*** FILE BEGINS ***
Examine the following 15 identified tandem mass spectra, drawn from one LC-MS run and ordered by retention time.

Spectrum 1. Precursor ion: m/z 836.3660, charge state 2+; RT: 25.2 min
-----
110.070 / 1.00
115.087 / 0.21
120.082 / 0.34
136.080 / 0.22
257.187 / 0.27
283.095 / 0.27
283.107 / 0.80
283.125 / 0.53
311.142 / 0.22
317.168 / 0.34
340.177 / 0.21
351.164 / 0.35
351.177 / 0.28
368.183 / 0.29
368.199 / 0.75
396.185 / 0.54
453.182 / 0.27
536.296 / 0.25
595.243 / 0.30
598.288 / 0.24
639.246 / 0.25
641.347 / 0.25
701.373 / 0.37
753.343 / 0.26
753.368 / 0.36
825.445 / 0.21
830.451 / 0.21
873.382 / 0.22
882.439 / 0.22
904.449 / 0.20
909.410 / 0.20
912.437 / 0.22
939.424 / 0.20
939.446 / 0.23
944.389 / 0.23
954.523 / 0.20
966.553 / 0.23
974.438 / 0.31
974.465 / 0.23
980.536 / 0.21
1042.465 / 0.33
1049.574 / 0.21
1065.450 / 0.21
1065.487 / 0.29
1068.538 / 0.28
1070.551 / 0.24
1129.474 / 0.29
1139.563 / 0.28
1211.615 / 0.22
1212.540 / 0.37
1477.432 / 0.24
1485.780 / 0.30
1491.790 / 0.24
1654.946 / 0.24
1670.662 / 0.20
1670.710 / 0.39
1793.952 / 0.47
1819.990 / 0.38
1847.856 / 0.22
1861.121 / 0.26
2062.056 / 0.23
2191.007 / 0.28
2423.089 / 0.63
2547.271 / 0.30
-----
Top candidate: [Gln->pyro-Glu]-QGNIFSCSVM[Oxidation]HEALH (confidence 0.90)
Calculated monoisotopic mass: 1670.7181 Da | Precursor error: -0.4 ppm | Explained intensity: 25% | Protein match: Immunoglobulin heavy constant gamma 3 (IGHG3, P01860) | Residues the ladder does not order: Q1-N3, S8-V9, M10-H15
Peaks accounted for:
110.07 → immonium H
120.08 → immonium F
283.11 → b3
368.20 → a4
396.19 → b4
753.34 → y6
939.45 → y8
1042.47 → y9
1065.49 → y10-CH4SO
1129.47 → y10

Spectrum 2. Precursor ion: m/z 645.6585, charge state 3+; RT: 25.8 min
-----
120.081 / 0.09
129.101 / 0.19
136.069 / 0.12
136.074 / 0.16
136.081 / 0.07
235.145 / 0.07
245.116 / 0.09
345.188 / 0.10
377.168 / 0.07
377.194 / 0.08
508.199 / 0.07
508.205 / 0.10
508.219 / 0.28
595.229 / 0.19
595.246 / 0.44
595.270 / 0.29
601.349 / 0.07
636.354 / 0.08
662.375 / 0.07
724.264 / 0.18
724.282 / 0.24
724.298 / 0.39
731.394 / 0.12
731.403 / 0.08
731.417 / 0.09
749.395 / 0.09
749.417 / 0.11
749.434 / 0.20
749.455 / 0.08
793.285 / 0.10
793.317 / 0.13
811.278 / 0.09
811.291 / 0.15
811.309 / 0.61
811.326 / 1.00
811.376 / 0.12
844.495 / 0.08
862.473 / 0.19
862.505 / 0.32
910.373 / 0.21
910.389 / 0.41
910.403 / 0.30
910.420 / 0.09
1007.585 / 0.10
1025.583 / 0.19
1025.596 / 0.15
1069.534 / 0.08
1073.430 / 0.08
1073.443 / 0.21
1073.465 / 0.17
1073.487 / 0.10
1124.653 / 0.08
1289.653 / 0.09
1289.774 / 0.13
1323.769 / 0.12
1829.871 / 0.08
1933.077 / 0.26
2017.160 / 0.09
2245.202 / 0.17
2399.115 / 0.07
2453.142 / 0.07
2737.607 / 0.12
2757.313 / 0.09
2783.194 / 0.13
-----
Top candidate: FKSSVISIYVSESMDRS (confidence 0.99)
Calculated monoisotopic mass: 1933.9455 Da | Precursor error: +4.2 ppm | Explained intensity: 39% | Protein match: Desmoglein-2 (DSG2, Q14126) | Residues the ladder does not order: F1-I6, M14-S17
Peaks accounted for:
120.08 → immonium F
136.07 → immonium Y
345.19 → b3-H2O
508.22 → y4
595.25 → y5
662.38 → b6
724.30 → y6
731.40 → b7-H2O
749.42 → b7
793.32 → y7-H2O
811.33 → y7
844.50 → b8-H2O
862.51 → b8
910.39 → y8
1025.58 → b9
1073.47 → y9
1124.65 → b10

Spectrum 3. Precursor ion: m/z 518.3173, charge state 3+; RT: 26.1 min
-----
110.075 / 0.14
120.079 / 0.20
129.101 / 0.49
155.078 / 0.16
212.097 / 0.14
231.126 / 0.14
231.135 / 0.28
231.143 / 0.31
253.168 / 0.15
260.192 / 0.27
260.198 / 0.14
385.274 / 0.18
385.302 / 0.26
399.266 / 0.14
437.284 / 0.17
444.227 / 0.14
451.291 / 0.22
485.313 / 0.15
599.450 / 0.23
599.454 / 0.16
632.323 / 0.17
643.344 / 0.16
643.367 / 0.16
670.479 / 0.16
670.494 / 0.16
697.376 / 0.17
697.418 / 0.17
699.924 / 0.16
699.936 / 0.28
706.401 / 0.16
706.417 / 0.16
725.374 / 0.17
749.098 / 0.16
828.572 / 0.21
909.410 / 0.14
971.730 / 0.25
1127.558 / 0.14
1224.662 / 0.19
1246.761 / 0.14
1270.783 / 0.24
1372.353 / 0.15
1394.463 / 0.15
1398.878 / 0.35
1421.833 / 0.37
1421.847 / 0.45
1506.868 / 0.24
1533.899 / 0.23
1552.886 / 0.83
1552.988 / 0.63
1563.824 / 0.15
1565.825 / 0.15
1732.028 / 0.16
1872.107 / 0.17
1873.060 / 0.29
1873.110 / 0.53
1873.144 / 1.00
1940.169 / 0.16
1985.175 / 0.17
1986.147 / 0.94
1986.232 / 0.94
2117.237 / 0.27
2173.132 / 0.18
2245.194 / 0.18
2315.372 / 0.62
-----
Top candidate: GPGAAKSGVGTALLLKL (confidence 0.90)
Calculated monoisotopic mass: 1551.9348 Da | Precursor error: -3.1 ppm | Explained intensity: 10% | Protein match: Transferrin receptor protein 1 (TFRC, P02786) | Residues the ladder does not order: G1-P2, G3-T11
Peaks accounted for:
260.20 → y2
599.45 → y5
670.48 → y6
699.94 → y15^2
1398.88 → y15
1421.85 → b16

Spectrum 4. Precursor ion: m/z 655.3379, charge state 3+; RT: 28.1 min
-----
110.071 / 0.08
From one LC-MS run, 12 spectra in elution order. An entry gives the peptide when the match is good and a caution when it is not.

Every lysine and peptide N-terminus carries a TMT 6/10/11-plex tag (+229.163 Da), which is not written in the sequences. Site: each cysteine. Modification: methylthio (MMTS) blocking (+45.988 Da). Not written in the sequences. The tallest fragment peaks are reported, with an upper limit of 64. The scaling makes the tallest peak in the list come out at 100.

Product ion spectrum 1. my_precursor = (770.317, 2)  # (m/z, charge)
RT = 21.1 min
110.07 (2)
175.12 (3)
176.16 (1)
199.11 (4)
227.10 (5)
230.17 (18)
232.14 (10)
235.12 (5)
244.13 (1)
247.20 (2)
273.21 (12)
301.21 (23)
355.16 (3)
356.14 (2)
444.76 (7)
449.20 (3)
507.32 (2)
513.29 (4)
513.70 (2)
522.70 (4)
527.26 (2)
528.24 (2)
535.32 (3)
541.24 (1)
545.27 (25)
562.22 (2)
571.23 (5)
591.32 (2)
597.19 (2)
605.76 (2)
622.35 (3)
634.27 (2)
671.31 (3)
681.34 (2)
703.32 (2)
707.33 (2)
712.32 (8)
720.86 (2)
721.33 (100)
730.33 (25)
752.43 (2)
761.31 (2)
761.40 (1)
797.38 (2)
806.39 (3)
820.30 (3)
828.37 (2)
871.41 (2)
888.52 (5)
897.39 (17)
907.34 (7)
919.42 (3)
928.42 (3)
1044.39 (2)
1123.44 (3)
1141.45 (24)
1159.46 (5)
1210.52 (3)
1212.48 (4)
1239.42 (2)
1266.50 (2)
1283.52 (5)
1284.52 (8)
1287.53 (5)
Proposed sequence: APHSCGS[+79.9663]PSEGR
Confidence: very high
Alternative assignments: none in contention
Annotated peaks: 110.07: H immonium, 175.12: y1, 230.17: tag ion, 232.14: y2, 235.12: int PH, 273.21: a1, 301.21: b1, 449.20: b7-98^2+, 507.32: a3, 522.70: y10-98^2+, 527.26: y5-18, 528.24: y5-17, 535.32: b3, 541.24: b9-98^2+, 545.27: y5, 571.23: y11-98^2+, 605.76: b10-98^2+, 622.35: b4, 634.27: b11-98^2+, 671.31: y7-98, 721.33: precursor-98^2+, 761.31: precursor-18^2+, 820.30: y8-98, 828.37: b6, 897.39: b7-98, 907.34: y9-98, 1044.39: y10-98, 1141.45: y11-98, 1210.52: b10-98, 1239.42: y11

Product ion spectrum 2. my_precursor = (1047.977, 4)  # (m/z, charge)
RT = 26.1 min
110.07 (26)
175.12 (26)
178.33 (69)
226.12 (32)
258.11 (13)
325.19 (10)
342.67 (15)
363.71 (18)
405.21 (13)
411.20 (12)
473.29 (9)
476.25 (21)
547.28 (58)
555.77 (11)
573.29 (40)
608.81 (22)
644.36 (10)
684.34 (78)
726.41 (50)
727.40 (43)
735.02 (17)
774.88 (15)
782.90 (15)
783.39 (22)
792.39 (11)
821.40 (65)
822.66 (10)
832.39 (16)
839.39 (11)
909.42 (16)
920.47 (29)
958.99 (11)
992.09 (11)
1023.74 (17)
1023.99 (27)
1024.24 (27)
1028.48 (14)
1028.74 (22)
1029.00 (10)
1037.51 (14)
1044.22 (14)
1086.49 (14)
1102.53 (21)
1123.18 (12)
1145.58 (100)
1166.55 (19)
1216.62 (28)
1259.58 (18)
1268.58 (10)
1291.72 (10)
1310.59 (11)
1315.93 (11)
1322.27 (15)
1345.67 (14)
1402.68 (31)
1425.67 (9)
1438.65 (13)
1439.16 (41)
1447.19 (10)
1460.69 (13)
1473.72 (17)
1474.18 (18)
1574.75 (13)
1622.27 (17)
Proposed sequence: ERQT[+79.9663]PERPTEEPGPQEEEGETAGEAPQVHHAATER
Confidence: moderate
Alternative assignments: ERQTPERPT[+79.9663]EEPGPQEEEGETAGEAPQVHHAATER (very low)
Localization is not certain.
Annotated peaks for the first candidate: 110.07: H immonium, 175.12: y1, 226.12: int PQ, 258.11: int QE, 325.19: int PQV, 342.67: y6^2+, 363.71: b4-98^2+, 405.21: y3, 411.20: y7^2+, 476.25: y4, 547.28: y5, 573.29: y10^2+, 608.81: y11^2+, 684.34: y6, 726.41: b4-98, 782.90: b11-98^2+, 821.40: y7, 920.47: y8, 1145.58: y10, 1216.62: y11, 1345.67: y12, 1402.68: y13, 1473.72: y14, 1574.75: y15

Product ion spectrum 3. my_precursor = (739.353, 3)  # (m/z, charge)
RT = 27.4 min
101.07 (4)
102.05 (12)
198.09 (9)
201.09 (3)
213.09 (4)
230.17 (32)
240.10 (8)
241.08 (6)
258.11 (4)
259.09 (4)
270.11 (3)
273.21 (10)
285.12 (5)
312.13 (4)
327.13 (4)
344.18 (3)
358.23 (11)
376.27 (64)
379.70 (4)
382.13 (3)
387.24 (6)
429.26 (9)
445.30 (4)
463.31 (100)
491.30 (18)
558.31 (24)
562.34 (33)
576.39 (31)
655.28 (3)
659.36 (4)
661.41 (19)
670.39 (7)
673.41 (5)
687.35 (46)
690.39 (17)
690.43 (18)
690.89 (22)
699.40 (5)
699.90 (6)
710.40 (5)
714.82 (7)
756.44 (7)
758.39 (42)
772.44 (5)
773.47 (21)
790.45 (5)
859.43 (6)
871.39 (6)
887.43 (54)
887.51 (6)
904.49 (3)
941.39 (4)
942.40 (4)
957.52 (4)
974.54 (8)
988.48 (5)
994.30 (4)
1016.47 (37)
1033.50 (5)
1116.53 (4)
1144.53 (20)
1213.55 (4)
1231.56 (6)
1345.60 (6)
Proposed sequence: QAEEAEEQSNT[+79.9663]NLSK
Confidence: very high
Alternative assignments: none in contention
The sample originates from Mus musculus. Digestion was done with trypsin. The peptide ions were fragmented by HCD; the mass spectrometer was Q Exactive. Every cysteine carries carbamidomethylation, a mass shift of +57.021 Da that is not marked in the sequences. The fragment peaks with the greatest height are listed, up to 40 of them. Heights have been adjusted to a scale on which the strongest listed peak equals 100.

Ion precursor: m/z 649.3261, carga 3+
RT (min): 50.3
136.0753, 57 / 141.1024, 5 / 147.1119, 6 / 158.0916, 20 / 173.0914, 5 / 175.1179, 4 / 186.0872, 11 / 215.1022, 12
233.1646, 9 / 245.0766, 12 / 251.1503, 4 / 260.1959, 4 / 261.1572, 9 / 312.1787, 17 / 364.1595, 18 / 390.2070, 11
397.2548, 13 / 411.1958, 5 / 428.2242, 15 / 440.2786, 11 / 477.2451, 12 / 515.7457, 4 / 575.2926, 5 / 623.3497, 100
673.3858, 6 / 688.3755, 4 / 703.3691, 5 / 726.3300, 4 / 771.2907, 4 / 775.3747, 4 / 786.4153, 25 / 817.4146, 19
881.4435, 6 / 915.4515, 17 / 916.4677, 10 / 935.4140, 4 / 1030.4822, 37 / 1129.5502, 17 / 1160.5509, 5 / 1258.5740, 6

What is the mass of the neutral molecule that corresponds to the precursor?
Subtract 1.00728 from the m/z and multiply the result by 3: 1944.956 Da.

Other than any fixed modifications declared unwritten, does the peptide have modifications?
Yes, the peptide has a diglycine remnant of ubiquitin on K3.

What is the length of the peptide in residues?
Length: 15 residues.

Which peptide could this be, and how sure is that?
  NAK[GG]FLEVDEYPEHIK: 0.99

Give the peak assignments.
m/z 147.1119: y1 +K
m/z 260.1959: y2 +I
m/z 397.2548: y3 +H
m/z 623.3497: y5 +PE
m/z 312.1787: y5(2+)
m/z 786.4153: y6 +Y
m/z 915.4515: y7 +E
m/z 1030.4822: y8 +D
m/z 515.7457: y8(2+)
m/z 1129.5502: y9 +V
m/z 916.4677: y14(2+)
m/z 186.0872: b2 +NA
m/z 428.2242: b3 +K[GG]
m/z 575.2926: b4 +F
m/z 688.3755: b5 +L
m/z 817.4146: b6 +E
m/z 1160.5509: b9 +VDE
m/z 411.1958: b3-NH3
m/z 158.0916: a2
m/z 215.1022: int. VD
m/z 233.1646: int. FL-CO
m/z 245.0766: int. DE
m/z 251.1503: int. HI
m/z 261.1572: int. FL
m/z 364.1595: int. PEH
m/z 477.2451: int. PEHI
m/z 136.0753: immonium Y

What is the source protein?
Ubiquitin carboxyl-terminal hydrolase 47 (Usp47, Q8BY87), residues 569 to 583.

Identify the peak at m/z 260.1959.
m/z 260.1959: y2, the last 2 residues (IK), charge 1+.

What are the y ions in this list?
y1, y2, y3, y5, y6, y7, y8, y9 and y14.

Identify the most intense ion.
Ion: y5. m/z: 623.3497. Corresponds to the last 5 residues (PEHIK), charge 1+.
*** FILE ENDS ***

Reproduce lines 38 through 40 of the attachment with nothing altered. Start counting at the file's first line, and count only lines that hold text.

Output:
944.389 / 0.23
954.523 / 0.20
966.553 / 0.23